IAEA Director General Yukiya Amano Is Preparing to Step Down, Sources Say
(Bloomberg) -- The international body in charge of inspecting Iran’s nuclear program is searching for new leadership after health problems forced its director to plan an early end to his term.
International Atomic Energy Agency Director General Yukiya Amano seeks to leave the Vienna-based agency by March, according to two diplomats briefed on the matter who asked not to be named in return for discussing the private conversations. An official IAEA announcement is expected as early as next week.
“The director general is in contact with members of the board of governors regarding his future plans,” the agency’s press office said in a statement. “He will make a formal communication to the board at an appropriate time.”
Amano, 72, missed an extraordinary board meeting last week because of health issues, the second time in less than a year. His shortened term, which was originally set to expire in December 2021, will thrust the agency into an unexpected leadership battle as its Iran inspectors can expect scrutiny to increase.
“It’s unprecedented for an IAEA director general to resign due to inability to perform duties due to health reasons,” said Tariq Rauf, the agency’s former head of policy coordination. “The IAEA statute is silent on the matter.”
Chief Policy Coordinator Cornel Feruta could be asked to assume some leadership duties while the IAEA board organizes elections, according to the diplomats. Amano’s office is informing ambassadors that he wants to ensure “an orderly transition process” in the midst of rising tensions with Iran, they said.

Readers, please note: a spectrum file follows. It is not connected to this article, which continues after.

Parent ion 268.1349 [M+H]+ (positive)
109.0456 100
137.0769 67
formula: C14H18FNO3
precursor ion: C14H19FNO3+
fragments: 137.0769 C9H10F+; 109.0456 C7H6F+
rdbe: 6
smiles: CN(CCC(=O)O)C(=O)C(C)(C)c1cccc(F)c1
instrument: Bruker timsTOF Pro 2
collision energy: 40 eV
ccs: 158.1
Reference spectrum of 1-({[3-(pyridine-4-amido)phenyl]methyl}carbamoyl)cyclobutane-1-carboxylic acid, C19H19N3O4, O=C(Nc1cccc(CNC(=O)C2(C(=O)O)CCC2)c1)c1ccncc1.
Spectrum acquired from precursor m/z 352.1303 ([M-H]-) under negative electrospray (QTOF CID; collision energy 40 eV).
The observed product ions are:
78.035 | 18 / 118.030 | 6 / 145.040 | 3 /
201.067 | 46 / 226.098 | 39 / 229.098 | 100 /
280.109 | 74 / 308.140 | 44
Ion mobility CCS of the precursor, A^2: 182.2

IAEA investigators continue reviewing material for any new information about Iran’s past weapons activities. Agency labs are similarly assessing environmental samples taken from a warehouse alleged to have stored radioactive material that may not have been declared. It will be up to Amano or his successor to decide whether inspectors’ conclusions warrant an IAEA board report.
Amano was instrumental in raising pressure on Iran by issuing a series of reports that detailed the military dimensions of its earlier nuclear work. His approach drew criticism after leaked diplomatic cables suggest he was “solidly in the U.S. court” when it came to dealing with Tehran’s government.
Amano subsequently issued the December 2015 report ending the IAEA’s active investigation into Iran’s past military-related activities. The 2015 nuclear deal between Iran and world powers gives IAEA inspectors the most robust verification system in existence anywhere in the world, he has said.
“This is hugely significant,” Ian Stewart, a nuclear policy adviser at King’s College in London, said in a Tweet. “Amano seemed intent on staying indefinitely and brought a very particular approach to the agency.”
It will be up to the IAEA’s 35-member board to determine the election schedule for the next director. They’re scheduled to convene Sept. 9 in the Austrian capital.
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